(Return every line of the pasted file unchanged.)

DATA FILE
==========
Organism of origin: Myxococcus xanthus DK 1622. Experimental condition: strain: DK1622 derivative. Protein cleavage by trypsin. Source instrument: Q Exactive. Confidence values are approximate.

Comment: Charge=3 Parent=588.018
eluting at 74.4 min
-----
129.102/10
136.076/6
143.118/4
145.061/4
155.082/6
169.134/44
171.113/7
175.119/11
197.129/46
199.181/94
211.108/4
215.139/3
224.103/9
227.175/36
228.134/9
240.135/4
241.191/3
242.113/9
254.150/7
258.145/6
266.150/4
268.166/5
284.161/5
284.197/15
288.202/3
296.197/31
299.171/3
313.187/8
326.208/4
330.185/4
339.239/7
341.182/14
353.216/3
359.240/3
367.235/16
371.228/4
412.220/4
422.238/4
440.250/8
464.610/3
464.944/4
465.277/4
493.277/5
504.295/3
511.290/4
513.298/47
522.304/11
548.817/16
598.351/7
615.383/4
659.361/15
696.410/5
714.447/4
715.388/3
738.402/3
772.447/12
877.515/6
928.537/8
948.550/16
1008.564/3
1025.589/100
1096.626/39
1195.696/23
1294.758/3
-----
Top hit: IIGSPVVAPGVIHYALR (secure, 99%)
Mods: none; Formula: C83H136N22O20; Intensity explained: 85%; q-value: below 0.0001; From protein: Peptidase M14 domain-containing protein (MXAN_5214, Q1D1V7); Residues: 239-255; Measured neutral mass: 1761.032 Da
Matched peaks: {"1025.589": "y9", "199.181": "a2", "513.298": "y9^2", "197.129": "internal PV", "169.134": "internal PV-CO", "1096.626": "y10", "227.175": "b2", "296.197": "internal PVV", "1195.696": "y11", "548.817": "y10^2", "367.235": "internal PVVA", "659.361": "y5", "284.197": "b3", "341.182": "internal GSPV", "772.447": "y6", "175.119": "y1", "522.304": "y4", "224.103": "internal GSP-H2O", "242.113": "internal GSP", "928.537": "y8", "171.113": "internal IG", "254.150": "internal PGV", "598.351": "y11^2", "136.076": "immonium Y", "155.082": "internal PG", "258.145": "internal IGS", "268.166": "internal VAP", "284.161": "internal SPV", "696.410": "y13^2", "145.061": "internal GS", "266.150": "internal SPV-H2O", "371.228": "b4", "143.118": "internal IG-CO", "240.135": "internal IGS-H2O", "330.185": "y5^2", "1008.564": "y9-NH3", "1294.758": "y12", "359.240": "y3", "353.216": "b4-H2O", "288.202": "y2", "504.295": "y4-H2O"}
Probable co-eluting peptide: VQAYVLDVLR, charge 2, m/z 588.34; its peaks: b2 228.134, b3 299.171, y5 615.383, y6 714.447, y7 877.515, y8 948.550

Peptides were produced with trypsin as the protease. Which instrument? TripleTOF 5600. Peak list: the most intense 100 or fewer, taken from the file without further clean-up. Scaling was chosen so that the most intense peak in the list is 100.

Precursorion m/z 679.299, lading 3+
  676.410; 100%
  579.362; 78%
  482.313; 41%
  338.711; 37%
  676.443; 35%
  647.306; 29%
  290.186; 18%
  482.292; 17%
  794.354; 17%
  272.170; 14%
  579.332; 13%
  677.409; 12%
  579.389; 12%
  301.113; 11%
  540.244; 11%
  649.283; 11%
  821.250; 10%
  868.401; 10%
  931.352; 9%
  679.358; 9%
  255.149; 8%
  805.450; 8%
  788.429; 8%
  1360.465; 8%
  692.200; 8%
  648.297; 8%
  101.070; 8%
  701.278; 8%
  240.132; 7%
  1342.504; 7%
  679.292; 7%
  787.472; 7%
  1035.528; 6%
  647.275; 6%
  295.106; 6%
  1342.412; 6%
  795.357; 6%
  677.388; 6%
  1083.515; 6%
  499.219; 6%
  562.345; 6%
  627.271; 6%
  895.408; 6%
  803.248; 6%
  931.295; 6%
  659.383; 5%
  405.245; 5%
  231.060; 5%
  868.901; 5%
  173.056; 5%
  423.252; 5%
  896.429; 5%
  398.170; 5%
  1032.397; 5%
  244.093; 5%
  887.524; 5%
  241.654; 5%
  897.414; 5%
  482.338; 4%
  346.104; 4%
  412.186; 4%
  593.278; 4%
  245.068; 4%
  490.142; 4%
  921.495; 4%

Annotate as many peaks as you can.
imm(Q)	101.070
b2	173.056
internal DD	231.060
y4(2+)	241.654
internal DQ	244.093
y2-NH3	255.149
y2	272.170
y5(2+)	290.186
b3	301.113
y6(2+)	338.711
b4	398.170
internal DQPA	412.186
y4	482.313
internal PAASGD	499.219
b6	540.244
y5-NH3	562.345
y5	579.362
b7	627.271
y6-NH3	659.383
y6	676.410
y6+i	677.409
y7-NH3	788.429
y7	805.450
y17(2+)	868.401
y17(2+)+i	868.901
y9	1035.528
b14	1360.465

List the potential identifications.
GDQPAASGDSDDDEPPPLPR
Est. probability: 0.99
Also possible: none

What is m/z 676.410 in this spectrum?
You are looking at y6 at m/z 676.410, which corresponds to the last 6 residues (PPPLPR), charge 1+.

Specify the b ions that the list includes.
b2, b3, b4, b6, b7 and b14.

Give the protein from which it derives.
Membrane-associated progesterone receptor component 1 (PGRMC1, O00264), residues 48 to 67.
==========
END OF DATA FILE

Organism of origin: Myxococcus xanthus DK 1622. Experimental condition: strain: DK1622 derivative. Protein cleavage by trypsin. Source instrument: Q Exactive. Confidence values are approximate.

Comment: Charge=3 Parent=588.018
eluting at 74.4 min
-----
129.102/10
136.076/6
143.118/4
145.061/4
155.082/6
169.134/44
171.113/7
175.119/11
197.129/46
199.181/94
211.108/4
215.139/3
224.103/9
227.175/36
228.134/9
240.135/4
241.191/3
242.113/9
254.150/7
258.145/6
266.150/4
268.166/5
284.161/5
284.197/15
288.202/3
296.197/31
299.171/3
313.187/8
326.208/4
330.185/4
339.239/7
341.182/14
353.216/3
359.240/3
367.235/16
371.228/4
412.220/4
422.238/4
440.250/8
464.610/3
464.944/4
465.277/4
493.277/5
504.295/3
511.290/4
513.298/47
522.304/11
548.817/16
598.351/7
615.383/4
659.361/15
696.410/5
714.447/4
715.388/3
738.402/3
772.447/12
877.515/6
928.537/8
948.550/16
1008.564/3
1025.589/100
1096.626/39
1195.696/23
1294.758/3
-----
Top hit: IIGSPVVAPGVIHYALR (secure, 99%)
Mods: none; Formula: C83H136N22O20; Intensity explained: 85%; q-value: below 0.0001; From protein: Peptidase M14 domain-containing protein (MXAN_5214, Q1D1V7); Residues: 239-255; Measured neutral mass: 1761.032 Da
Matched peaks: {"1025.589": "y9", "199.181": "a2", "513.298": "y9^2", "197.129": "internal PV", "169.134": "internal PV-CO", "1096.626": "y10", "227.175": "b2", "296.197": "internal PVV", "1195.696": "y11", "548.817": "y10^2", "367.235": "internal PVVA", "659.361": "y5", "284.197": "b3", "341.182": "internal GSPV", "772.447": "y6", "175.119": "y1", "522.304": "y4", "224.103": "internal GSP-H2O", "242.113": "internal GSP", "928.537": "y8", "171.113": "internal IG", "254.150": "internal PGV", "598.351": "y11^2", "136.076": "immonium Y", "155.082": "internal PG", "258.145": "internal IGS", "268.166": "internal VAP", "284.161": "internal SPV", "696.410": "y13^2", "145.061": "internal GS", "266.150": "internal SPV-H2O", "371.228": "b4", "143.118": "internal IG-CO", "240.135": "internal IGS-H2O", "330.185": "y5^2", "1008.564": "y9-NH3", "1294.758": "y12", "359.240": "y3", "353.216": "b4-H2O", "288.202": "y2", "504.295": "y4-H2O"}
Probable co-eluting peptide: VQAYVLDVLR, charge 2, m/z 588.34; its peaks: b2 228.134, b3 299.171, y5 615.383, y6 714.447, y7 877.515, y8 948.550

Peptides were produced with trypsin as the protease. Which instrument? TripleTOF 5600. Peak list: the most intense 100 or fewer, taken from the file without further clean-up. Scaling was chosen so that the most intense peak in the list is 100.

Precursorion m/z 679.299, lading 3+
  676.410; 100%
  579.362; 78%
  482.313; 41%
  338.711; 37%
  676.443; 35%
  647.306; 29%
  290.186; 18%
  482.292; 17%
  794.354; 17%
  272.170; 14%
  579.332; 13%
  677.409; 12%
  579.389; 12%
  301.113; 11%
  540.244; 11%
  649.283; 11%
  821.250; 10%
  868.401; 10%
  931.352; 9%
  679.358; 9%
  255.149; 8%
  805.450; 8%
  788.429; 8%
  1360.465; 8%
  692.200; 8%
  648.297; 8%
  101.070; 8%
  701.278; 8%
  240.132; 7%
  1342.504; 7%
  679.292; 7%
  787.472; 7%
  1035.528; 6%
  647.275; 6%
  295.106; 6%
  1342.412; 6%
  795.357; 6%
  677.388; 6%
  1083.515; 6%
  499.219; 6%
  562.345; 6%
  627.271; 6%
  895.408; 6%
  803.248; 6%
  931.295; 6%
  659.383; 5%
  405.245; 5%
  231.060; 5%
  868.901; 5%
  173.056; 5%
  423.252; 5%
  896.429; 5%
  398.170; 5%
  1032.397; 5%
  244.093; 5%
  887.524; 5%
  241.654; 5%
  897.414; 5%
  482.338; 4%
  346.104; 4%
  412.186; 4%
  593.278; 4%
  245.068; 4%
  490.142; 4%
  921.495; 4%

Annotate as many peaks as you can.
imm(Q)	101.070
b2	173.056
internal DD	231.060
y4(2+)	241.654
internal DQ	244.093
y2-NH3	255.149
y2	272.170
y5(2+)	290.186
b3	301.113
y6(2+)	338.711
b4	398.170
internal DQPA	412.186
y4	482.313
internal PAASGD	499.219
b6	540.244
y5-NH3	562.345
y5	579.362
b7	627.271
y6-NH3	659.383
y6	676.410
y6+i	677.409
y7-NH3	788.429
y7	805.450
y17(2+)	868.401
y17(2+)+i	868.901
y9	1035.528
b14	1360.465

List the potential identifications.
GDQPAASGDSDDDEPPPLPR
Est. probability: 0.99
Also possible: none

What is m/z 676.410 in this spectrum?
You are looking at y6 at m/z 676.410, which corresponds to the last 6 residues (PPPLPR), charge 1+.

Specify the b ions that the list includes.
b2, b3, b4, b6, b7 and b14.

Give the protein from which it derives.
Membrane-associated progesterone receptor component 1 (PGRMC1, O00264), residues 48 to 67.